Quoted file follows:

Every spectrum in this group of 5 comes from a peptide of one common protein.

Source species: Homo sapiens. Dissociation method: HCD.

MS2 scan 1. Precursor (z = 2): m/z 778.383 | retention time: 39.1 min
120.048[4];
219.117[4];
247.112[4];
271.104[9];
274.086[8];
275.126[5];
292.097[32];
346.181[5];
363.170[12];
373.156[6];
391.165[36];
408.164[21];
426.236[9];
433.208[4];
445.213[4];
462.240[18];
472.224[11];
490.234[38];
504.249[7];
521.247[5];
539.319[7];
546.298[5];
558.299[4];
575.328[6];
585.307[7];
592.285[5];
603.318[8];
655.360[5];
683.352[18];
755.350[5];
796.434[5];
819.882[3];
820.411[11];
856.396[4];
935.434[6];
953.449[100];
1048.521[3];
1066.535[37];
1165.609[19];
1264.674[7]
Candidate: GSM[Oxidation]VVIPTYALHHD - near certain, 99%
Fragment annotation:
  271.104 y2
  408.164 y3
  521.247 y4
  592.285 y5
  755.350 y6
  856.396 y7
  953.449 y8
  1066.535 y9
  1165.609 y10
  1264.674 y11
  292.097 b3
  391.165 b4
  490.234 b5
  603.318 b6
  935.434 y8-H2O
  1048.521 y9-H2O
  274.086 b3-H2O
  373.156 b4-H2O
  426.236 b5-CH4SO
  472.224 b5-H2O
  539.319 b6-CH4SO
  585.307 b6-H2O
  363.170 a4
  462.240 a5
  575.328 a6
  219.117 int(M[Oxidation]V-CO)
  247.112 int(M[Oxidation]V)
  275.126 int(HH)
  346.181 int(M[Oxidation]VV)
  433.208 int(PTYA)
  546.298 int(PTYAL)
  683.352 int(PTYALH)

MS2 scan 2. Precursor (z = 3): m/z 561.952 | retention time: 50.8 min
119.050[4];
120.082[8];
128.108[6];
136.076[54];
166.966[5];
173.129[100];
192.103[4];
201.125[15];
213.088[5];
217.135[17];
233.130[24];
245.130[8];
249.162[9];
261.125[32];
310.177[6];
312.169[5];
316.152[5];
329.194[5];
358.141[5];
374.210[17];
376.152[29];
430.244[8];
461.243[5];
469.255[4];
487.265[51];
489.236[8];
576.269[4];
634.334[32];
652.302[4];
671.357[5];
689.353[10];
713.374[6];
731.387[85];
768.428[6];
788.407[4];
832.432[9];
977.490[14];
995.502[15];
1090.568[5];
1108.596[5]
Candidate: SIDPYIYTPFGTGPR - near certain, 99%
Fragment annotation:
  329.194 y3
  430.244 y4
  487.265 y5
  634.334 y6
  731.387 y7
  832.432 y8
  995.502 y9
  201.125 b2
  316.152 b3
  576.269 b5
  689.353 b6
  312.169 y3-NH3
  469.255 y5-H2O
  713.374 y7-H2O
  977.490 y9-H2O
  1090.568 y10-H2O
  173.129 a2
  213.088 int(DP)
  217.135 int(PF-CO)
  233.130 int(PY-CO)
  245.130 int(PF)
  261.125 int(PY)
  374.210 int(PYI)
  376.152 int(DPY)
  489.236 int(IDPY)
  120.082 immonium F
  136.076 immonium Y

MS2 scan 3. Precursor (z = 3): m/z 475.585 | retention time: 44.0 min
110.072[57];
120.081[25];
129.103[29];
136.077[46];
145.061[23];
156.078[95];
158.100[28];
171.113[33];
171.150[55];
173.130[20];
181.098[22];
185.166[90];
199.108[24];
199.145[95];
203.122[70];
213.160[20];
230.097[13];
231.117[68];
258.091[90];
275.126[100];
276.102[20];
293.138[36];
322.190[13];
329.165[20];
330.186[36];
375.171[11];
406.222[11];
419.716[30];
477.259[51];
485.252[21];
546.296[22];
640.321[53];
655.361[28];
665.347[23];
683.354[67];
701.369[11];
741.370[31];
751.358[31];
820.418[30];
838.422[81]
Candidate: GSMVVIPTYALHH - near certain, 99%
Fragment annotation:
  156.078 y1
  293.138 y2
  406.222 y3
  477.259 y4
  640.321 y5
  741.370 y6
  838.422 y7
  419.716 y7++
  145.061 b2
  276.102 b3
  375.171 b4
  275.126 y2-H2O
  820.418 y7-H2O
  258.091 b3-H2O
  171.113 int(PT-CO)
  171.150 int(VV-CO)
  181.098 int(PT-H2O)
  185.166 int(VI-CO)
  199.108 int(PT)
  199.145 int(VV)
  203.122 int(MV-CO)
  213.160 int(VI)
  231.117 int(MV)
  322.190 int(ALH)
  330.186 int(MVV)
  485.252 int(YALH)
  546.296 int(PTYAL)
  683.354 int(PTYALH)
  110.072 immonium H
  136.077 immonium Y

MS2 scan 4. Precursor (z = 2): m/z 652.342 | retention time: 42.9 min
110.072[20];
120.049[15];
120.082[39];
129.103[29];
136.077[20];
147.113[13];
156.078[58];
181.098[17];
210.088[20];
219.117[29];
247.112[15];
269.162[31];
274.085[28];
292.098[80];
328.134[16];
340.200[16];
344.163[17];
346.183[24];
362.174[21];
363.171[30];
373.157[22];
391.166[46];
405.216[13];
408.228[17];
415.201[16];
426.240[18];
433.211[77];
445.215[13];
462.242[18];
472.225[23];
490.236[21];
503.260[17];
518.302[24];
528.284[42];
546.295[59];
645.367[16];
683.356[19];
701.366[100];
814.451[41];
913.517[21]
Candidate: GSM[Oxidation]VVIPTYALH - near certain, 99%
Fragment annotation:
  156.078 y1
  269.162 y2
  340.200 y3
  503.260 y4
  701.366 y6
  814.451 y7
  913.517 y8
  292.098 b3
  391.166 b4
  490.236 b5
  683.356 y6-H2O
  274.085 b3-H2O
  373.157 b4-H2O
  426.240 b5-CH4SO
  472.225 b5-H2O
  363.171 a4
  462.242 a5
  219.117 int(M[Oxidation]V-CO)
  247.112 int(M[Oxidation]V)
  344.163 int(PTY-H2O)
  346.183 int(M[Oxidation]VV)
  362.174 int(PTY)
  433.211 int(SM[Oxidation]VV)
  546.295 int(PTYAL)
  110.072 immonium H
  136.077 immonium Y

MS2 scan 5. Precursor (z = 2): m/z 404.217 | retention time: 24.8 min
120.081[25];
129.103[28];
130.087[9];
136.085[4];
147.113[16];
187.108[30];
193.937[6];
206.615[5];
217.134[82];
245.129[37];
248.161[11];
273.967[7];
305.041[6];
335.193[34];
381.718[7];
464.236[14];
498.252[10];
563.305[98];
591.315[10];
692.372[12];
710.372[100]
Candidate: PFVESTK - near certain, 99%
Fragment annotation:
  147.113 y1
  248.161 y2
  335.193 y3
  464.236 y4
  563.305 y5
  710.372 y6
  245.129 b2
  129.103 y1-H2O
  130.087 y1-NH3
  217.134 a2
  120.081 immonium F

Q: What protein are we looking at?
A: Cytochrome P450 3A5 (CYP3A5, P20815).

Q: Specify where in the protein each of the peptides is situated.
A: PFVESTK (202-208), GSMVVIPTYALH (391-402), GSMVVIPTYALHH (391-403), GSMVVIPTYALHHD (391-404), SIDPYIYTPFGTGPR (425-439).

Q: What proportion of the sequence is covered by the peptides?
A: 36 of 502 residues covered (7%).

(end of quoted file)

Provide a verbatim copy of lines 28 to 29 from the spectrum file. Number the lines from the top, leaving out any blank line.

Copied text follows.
585.307[7];
592.285[5];